Rabbis generally do not speak out against abortion, at least not like Christians. But New York's terrible new law allowing abortion up to the moment of birth has stirred at least two of the largest rabbinical councils in the US to come out with public statements on the controversial issue.
“Jewish law opposes abortion, except in cases of danger to the mother,” reads the Rabbinical Council of America (RCA) statement. "There is no sanction to permit the abortion of a healthy fetus when the mother’s life is not endangered."
Jewish congregants were surprised by the public condemnation of abortion. Many of the most popular comments on the ruling, which was posted on the RCA website, complained that the rabbis now sounded like the Christians:
"This reads more like evangelical Christianity than Orthodox Judaism."
"Why is the RCA emulating the Catholic Church rather than following the halacha?"
"RCA you may want to brush up on Halacha before latching on to Evangelical Christian ideals."
Rabbi Daniel Korobkin, vice president of the RCA, went so far as to call abortion murder: “The removal of any restriction from abortion access and the redefining of the word ‘homicide’ to exclude abortion, indicate a further erosion of the moral values of our society, where killing babies is no longer construed as immoral in any way.”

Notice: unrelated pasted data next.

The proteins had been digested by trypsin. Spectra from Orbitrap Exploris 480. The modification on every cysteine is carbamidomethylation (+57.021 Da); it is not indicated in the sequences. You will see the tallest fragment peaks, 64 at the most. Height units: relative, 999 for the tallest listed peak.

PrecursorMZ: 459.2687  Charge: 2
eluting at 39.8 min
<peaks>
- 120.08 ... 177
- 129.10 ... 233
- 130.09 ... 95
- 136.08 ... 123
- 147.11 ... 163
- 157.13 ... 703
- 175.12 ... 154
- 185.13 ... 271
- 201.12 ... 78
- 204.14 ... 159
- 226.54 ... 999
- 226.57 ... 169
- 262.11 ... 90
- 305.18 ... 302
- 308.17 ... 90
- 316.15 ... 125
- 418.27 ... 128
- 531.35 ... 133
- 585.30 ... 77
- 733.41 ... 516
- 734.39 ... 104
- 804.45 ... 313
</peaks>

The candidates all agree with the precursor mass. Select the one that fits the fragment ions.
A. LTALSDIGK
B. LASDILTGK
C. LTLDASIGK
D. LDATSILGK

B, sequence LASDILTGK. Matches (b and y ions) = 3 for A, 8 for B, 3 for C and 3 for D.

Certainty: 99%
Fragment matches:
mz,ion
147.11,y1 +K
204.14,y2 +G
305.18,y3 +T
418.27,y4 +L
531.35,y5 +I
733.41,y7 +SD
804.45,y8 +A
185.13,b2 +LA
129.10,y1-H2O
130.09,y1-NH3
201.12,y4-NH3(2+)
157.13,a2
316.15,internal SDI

The fact that the law was passed in New York, a state heavily populated by Orthodox Jews, moved the rabbinic councils to make a clear ruling. It also seems like the Orthodox Jewish world is moving to the right politically, much along the same lines as conservative Christians.
Traditional Judaism has tended to be more liberal on abortion than Evangelical or Catholic Christianity. Orthodox Jewish groups do not support a full ban on abortion, generally allowing for more consideration of the mother. Reform Judaism prioritizes the life of the expectant mother over that of the unborn child, although abortion as a form of birth control is discouraged. The Reform movement has repeatedly opposed any legislative limits on access to abortions.
Abortion in Israel is common, about 100 to every 1,000 births, but is still only half of that in Europe, while in 2018, New Yorkers aborted 350 babies to every 1,000 births, according to the Guttmacher Institute annual report.
In Israel, Orthodox Jewish political parties have tremendous influence over deciding which coalition can form a government, but they have yet to make any restrictions on abortion a part of their bargaining tactics. Unlike Evangelical churches in the US, rabbinical councils here have not taken a real stand against abortion in the political arena. Orthodox Jewish groups in Israel tend to appeal to the public though massive pro-life advertising, as well as offering services to help pregnant mothers keep their babies.